6. The District has provided Student varying levels of speech and language, OT, adapted physical education (APE), specialized academic instruction, and behavior support, throughout his high school years. The District has also provided Student one-to-one aide support throughout every component of his school day. Student is unable to independently dress himself, ride a bus, or attend any class, and requires constant, individual aide support.
7. On June 14, 2012, just 45 days following Student’s 18th birthday, Parents obtained a limited conservatorship over Student. The limited conservators’ authority includes the power to make educational decisions for Student. Father testified at the due process hearing, and he was a credible and persuasive witness.
8. Father primarily complains that Student does not have the requisite skills required of a high school graduate. He asserts that the District unlawfully placed Student on a “diploma track,” and unlawfully graduated Student from high school at the conclusion of his senior year. Instead, Student should have been placed on an “alternative track” whereby he could work towards a certificate of completion and be eligible for special education through 22-years-of-age.
9. Father argues that Student’s grades are not reflective of Student’s academic abilities and are the result of inflated scores and modified work. Student is not capable of understanding or completing any of the school work for the classes he has taken while in high school. Father has observed that Student is unable to read a short story, write a sentence, or answer a simple math question. He does not believe that Student has earned passing grades without significant help from his aide, or even with aide support. Father has not observed Student progress academically while at NHSHS.
10. Father also complains that Student’s individual transition plans (ITPs) were not congruent with his unique needs and failed to provide adequate support to transition him to postsecondary life. Student, at19-years-old, has not developed any independent living skills. He is unable to dress himself, has no employment skills and is unable to attend college. He cannot functionally communicate or understand dangerous situations, and requires constant adult supervision and support. Additionally, Student has never been taken into the community or provided vocational training by District staff, as called for in the ITPs.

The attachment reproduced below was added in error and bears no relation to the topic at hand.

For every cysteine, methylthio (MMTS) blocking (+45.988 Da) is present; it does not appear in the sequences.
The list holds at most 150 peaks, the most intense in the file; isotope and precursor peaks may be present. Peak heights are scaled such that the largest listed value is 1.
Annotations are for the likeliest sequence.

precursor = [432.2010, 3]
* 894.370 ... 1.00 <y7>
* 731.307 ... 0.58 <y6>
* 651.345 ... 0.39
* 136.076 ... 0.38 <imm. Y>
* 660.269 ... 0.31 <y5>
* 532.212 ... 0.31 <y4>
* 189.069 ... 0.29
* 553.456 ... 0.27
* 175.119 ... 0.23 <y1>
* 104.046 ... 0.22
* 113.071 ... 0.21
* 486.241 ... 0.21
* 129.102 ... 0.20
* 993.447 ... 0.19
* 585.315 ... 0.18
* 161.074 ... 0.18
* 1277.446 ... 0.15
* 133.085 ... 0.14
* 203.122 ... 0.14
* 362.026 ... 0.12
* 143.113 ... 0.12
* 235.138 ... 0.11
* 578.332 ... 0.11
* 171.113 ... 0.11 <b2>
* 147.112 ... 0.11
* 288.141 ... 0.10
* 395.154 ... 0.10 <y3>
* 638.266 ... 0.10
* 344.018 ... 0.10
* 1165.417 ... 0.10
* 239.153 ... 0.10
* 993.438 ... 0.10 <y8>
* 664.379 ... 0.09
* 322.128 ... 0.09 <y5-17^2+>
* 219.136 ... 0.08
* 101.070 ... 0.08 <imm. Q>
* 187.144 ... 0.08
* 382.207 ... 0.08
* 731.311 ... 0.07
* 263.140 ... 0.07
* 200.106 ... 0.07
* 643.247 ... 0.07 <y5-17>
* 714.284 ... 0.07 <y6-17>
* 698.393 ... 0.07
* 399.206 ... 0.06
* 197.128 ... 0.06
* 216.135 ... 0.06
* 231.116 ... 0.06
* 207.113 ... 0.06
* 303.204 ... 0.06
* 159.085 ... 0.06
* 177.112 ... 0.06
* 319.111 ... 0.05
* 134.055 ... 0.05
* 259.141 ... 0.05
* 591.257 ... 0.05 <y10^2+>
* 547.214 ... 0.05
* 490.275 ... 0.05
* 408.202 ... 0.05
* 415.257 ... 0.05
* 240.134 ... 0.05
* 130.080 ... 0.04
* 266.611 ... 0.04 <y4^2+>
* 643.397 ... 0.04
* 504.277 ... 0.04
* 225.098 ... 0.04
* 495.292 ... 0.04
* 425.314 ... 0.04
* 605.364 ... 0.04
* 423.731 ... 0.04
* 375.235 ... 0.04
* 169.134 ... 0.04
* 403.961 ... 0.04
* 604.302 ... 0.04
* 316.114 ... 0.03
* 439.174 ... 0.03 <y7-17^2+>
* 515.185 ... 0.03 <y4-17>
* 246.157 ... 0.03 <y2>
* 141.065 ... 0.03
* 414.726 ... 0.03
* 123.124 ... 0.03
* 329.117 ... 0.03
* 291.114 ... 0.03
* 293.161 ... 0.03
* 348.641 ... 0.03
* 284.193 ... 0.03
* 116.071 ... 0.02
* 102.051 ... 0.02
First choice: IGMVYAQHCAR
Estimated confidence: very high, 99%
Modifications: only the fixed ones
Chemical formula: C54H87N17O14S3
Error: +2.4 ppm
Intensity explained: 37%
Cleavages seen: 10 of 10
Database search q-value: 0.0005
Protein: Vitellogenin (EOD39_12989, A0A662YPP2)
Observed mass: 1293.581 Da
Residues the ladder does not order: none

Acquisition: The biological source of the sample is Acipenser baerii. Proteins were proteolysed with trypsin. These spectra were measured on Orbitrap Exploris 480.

11. Since at least August 2011, Father has not observed any progress in Student’s ability to communicate or to understand language. Student, after many years of speech and language services, still regularly provides echoic responses and has great difficulty communicating with others. He does not initiate conversations with peers and normally will not communicate with peers at all. He does not understand non-literal language, including analogies and axioms. Father asserts that the level of speech and language services that the District has offered Student is far below what is required to address his varied speech and language needs, and he recommended that Student receive two hours per week of individual speech and language therapy. Father has requested that the District increase Student’s speech and language service, and provide assistive technology to assist him in the area of functional communication, but the District has failed to respond to these requests.